Every wife, of course, has great overall respect for her husband. However, the respect and admiration Mairig had for our father, her Hagop, were something exceptional — a kind of hypnosis reaching the level of worship. As a human being, he was perfection. Mairig’s only dream was that we, her children, resemble her husband.

“You know, my sons, Father didn’t partake of alcoholic beverages, didn’t smoke cigarettes and didn’t speak Turkish.  He wrote books and often prayed. He knew Nareg by heart. It used to get very cold in Marash, especially during the winters. I often used to wake up at night and see him sitting in front of the lantern writing or on his knees praying with open arms and weeping. If he hadn’t died so young, he would have been ordained a priest so as to continue the family calling. He had a notebook of religious poetry, Keghon ar Asdvadz [Ode to God], which he had written and from which he often used to read to me.”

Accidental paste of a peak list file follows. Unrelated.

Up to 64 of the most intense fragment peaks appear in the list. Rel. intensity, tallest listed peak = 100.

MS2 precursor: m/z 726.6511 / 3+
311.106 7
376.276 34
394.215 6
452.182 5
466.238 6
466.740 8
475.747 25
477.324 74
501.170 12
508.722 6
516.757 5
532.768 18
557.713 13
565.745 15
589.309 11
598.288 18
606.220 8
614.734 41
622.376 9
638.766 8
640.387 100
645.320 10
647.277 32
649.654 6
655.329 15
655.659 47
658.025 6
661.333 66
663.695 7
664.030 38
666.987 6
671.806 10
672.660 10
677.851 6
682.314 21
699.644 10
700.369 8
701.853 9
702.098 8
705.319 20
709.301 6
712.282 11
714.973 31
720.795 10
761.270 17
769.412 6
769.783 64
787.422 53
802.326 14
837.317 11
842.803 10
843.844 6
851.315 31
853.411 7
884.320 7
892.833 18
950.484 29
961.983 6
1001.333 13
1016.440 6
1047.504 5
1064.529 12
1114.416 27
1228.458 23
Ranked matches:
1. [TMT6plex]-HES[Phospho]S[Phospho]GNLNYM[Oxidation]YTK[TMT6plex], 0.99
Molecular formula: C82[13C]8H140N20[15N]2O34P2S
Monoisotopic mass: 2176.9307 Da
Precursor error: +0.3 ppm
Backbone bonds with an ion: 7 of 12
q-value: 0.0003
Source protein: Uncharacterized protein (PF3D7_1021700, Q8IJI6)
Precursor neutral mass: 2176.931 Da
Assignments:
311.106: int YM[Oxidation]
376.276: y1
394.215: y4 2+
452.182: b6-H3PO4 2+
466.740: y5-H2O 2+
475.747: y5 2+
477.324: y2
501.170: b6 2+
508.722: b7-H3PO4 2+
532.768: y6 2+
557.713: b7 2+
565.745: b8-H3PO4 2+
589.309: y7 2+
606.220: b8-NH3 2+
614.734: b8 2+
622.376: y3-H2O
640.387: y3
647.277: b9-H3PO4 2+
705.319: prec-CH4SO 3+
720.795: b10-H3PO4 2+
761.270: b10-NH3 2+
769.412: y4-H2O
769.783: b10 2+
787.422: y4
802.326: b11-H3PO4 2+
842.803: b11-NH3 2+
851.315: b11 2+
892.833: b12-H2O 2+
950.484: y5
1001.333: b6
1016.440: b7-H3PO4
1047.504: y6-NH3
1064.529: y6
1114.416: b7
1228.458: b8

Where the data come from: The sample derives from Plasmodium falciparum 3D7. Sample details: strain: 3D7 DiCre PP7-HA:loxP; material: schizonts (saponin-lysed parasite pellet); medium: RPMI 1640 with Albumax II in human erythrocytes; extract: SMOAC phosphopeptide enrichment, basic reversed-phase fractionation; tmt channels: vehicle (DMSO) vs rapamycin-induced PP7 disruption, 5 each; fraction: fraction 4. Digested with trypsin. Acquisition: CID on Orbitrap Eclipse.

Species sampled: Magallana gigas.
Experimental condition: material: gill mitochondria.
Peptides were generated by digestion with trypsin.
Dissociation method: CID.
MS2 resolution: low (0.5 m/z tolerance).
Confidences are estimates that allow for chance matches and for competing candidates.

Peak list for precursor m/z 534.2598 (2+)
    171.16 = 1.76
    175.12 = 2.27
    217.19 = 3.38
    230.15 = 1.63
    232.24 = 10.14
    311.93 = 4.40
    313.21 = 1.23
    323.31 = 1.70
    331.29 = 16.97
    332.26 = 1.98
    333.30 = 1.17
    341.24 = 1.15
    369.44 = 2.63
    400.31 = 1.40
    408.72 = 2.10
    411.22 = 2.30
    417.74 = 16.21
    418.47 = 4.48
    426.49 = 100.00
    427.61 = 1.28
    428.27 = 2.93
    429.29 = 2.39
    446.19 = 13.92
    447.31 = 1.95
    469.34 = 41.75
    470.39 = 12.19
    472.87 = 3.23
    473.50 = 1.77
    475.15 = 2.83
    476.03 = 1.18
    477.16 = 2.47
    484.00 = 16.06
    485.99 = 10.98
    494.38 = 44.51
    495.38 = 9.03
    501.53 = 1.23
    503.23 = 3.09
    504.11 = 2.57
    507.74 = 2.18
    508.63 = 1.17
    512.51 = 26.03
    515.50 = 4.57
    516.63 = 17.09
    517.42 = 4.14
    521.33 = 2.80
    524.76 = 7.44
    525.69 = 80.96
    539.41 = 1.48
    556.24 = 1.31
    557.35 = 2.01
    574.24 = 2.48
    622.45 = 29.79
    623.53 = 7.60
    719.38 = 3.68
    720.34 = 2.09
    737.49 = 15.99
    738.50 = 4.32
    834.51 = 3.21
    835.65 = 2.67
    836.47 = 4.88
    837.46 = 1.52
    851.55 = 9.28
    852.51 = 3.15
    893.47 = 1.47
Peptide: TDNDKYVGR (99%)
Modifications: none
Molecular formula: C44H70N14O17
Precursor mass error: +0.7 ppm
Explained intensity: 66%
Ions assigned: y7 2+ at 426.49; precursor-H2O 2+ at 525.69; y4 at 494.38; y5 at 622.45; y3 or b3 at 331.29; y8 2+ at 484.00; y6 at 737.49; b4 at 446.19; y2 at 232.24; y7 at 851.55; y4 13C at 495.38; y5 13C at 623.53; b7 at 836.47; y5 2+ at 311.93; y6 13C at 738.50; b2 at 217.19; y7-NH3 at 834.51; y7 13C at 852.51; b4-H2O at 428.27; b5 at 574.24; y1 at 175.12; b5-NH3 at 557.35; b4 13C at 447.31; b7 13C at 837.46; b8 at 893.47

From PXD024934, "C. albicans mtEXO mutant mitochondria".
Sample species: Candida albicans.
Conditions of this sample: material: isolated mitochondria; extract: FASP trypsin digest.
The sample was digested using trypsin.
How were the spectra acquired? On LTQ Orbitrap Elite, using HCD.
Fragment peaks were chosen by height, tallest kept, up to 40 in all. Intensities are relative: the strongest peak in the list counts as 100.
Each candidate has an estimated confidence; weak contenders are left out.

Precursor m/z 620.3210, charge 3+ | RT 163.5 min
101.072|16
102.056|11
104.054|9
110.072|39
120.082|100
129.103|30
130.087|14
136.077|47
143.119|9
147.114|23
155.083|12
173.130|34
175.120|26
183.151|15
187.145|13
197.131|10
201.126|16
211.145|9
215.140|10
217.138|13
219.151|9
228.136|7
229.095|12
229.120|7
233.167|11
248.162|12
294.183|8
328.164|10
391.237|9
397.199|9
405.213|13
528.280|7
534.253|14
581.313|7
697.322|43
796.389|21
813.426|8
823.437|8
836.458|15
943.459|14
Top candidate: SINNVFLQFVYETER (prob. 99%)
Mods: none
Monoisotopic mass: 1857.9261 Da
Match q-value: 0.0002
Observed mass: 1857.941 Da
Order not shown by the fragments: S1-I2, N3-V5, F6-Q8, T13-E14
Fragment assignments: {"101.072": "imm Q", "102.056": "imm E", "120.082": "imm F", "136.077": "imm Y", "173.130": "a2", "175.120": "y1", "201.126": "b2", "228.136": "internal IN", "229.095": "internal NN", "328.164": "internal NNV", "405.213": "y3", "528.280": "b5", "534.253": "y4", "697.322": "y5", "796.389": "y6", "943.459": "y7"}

We had to pray before every meal and go to church on Sundays when we were bachelors and living with her, and when we got married, we would go as a family, with our wives and children.

The day of Mairig’s death, I was invited to dinner at the home of my in-laws, Arakel Hovanessian. When we sat down at the table, I said, “Let’s pray,” and I broke down uncontrollably. I recalled Mairig, who wanted us to pray before every meal without fail and who maintained this custom until she became confined to bed, near the end of her life. This is why one cries when one’s mother dies, even if she has reached an advanced stage in life and become a grandmother many times over.